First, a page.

It's getting close to a year already since The Elder Scrolls V: Skyrim was released. I got it, and begun playing, on release day. I always intended to write a review for my website, but wanted to at least beat the main story of the game first. Well, it took a little time, and I've had some long breaks in playing, but I'm finally at a point where I can sit down and write about the game. In the meantime, I've discontinued my review section, so it'll just be in the form of a rambling blog post.
In case someone doesn't already know, The Elder Scrolls is a series of first person 'open world' fantasy action roleplaying games. All the titles in the series have been set in the same world, but in different regions. Skyrim is the continent's northernmost province, and (perhaps unsurprisingly) has taken much of its influence from Viking culture. You can freely explore the game's world and find quests to take on by talking to its people. There's a main storyline, and side stories based around various factions, plus numerous independent side quests.
(I should mention at this point that, while I played a little of the previous title, Oblivion, I never got very far in it. This was largely due to the fact that by the time I discovered the series, having focused more on Japanese games for many years, Skyrim's release was already drawing near, and I didn't wish to sate myself too much playing a similar game.)
So last night I finally finished the main story. At this point I had been playing for nearly 120 hours, according to the game's clock. This is easily the longest I've ever spent on a single playthrough in any game. (I think the longest before have been some JRPG's, in the vicinity of 70 hours or so.) And there's still entire questlines I haven't played.
This is perhaps the most important thing to say about Skyrim. There is just so much to do! There's tons of quests to complete. And new, intriguing quests have a habit of falling in your lap even when you're not looking for any, sidetracking you from the ones you were already on. The world is pretty big, with many towns and villages with plentiful inhabitants, and dozens of dungeons to explore. OK, so after 120 hours naturally there's some repetitiveness. A lot of the gameplay involves venturing into a dungeon (most frequently inhabited by undead creatures) to retrieve some item. But there's still enough variety in quests, encounters and locations to keep me entertained.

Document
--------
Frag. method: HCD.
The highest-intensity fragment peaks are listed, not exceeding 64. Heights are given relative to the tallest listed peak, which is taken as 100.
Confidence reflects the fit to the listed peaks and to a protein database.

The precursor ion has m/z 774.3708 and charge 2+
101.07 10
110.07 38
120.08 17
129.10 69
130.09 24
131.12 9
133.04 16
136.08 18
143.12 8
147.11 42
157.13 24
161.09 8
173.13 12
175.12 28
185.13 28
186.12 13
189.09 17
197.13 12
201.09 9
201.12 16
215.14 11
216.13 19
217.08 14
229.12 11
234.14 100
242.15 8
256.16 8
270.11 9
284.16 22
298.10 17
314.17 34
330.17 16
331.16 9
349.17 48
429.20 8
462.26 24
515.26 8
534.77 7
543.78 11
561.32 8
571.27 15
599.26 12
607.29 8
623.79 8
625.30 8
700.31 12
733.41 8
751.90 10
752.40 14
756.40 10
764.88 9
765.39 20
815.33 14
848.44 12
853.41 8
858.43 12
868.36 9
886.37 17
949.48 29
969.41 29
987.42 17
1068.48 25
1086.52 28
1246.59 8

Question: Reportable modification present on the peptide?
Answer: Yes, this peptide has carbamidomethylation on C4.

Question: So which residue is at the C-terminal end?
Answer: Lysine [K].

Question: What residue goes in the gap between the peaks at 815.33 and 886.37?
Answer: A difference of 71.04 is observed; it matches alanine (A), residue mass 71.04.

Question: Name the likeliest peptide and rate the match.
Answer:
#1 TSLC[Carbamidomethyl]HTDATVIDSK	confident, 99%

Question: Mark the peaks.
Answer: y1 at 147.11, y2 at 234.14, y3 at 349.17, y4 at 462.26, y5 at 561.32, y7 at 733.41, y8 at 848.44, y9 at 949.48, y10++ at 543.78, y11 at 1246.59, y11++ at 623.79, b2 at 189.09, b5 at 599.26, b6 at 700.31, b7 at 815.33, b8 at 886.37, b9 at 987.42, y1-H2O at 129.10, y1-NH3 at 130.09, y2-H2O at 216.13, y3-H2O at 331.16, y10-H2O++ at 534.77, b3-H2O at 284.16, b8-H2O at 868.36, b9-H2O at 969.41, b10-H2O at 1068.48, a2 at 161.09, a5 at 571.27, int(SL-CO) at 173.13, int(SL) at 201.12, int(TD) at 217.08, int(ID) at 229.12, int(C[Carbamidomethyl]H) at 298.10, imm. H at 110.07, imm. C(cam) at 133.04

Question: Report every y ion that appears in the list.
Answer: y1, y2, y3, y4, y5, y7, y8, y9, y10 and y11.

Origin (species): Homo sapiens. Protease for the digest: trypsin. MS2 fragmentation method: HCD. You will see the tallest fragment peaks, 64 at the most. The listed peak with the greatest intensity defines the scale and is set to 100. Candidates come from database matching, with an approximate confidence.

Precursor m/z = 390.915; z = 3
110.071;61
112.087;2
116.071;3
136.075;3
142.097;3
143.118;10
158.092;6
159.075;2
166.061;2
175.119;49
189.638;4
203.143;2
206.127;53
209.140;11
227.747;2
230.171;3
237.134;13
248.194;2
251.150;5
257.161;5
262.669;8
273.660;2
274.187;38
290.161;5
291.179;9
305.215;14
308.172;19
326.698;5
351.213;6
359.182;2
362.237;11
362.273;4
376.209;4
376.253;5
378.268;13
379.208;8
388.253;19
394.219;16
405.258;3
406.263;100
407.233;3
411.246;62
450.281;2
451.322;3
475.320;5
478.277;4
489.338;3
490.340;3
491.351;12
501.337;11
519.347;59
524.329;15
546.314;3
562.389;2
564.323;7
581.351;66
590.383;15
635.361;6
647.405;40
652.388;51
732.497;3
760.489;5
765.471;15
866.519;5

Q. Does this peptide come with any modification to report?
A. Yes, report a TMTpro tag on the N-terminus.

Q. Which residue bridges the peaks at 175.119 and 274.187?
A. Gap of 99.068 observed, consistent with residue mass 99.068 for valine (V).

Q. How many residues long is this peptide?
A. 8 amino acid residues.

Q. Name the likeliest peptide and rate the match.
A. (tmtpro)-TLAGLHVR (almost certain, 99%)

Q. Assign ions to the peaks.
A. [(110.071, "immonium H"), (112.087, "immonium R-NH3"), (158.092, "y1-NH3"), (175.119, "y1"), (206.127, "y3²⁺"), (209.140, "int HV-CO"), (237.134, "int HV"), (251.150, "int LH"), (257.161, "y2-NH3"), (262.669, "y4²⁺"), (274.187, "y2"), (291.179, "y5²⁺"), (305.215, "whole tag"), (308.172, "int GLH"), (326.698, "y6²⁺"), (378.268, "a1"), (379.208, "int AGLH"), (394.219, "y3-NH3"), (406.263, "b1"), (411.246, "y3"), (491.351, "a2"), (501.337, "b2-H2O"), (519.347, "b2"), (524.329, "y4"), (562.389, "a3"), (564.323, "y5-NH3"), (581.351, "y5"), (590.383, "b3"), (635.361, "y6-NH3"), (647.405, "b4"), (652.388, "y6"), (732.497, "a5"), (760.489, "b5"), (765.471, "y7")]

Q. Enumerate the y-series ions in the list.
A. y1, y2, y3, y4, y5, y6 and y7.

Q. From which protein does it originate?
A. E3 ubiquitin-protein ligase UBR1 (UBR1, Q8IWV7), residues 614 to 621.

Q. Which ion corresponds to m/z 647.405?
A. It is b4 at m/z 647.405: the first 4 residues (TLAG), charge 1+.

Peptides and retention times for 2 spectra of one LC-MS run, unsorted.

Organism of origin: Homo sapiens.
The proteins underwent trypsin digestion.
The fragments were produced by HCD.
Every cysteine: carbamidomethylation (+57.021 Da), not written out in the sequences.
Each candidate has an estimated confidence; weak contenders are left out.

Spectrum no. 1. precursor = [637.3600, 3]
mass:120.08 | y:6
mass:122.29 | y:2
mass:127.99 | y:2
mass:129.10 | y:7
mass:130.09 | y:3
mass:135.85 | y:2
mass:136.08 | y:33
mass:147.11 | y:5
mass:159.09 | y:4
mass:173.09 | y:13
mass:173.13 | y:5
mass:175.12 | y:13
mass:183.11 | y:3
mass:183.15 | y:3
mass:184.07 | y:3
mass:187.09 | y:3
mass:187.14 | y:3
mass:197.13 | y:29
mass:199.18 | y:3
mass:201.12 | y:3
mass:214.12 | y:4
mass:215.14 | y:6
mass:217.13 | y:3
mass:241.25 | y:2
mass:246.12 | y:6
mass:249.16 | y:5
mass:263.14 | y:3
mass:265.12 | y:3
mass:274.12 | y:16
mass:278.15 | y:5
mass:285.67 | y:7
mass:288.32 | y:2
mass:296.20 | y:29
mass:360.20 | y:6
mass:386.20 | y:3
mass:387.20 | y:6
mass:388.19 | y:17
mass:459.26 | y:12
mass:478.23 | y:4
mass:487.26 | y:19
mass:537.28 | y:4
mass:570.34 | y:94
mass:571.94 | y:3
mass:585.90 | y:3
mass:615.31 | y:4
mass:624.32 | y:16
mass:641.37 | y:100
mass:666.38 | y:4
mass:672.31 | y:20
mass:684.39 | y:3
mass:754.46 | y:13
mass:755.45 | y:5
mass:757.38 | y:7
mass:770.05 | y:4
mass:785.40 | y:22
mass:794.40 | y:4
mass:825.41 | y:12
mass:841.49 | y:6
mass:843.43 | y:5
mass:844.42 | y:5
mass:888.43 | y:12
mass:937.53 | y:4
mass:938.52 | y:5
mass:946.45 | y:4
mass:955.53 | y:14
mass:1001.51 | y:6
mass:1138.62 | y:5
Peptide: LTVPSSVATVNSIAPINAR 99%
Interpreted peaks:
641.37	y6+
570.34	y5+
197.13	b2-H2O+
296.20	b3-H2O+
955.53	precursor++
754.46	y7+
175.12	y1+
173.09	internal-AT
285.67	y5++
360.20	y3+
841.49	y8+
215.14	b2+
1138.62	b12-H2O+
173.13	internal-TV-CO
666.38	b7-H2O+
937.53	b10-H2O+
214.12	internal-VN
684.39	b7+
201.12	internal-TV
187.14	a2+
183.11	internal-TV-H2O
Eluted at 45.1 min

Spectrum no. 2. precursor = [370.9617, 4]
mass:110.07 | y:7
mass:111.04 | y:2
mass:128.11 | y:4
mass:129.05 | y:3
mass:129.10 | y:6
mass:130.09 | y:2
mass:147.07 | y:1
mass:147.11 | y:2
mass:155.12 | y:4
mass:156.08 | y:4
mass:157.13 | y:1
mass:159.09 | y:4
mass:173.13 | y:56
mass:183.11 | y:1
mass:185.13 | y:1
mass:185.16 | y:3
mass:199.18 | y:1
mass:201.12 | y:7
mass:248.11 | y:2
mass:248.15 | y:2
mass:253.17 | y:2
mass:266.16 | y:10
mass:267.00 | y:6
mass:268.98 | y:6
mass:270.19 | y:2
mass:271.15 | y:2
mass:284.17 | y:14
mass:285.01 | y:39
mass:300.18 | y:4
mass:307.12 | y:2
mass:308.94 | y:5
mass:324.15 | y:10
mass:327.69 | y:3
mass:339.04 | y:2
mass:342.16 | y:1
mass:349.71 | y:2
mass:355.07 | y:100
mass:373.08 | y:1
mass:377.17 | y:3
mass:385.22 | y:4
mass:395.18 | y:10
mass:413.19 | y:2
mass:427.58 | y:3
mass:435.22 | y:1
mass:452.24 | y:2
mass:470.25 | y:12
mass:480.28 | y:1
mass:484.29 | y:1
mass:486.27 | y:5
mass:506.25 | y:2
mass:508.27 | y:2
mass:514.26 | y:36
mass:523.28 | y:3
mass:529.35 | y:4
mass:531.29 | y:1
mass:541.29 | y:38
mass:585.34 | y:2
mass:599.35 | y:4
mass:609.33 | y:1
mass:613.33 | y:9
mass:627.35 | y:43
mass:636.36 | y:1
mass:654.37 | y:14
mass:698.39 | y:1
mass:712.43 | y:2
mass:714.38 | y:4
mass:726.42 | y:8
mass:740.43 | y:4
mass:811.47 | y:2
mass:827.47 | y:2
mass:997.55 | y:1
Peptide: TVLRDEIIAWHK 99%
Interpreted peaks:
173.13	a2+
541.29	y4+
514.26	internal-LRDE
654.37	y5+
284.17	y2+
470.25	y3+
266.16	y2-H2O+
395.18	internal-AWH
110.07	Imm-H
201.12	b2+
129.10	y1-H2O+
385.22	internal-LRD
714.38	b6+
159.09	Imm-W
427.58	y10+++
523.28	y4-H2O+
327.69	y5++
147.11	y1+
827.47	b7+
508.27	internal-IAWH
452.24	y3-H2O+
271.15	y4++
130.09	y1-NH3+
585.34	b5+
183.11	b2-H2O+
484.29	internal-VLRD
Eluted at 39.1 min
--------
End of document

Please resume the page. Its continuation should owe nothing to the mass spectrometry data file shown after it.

There are glitches. There are crashes. There are load times. But given the sheer scale of this game all that just fades away. The world looks very pretty, in my opinion (and probably would look even prettier on a state-of-the-art PC than it does on my PS3, but I have no complaints). The views from the high mountains are inspiring, there is a nice variety of terrains ranging from harsh tundra to beautiful forests, and each of the major cities has unique, and frequently impressive, architecture.
Oh, and did I mention dragons? Dragons! They look cool. They are cool to fight. Watching a dragon swoop down on a village and perch on a rooftop, breathing fire, while the villagers react, is just an... experience, for lack of better word. That being said, I would have liked to see a little more variety in the game's monsters. One of the main causes of repetitiveness in dungeon exploring is the fact that they tend to be inhabited by a relatively small selection of different creature archetypes.
A word about voice acting. There's a lot of dialogue in the game, and a large number of actors (a few big names as well). And a lot of it is pretty good. However, there are also voices that apparently are trying to do a Scandinavian accent, but instead end up sounding like a bad Schwarzenegger parody... The guards (ubiquitous in every city) are often among the more annoying examples, and their lines also soon get very repetitive. (Need I mention knees and arrows?)
Game mechanics have been streamlined a little from the previous title, which I think is good. Some pesky stuff, like having to repair equipment and the stupid persuasion system, has been removed entirely, and you have even more freedom in regards to character development, with no class selection to limit you. And there's many ways you can play, focusing on melee, archery, magic, stealth, crafting etc.
So, yeah, overall, Skyrim is, honestly, one of the most impressive and immersive games I've ever played. It's easy to forget yourself for hours just exploring the world and doing quests. In many ways I think the province of Skyrim feels like the closest thing to a living, breathing fantasy world that I've encountered in video games to date. It's not the most original fantasy world I've encountered, with its heavy Viking influence and somewhat clichéd, D&D-ish feel, but it's a fun world to spend some time in, anyway.
I'm unsure whether I should continue with the remaining quests using the same character, or save them for trying out a different character build sometime. Now, however, I think I'm in the mood for something completely different again. I've had a slight itch for some classic Final Fantasy, but we'll see...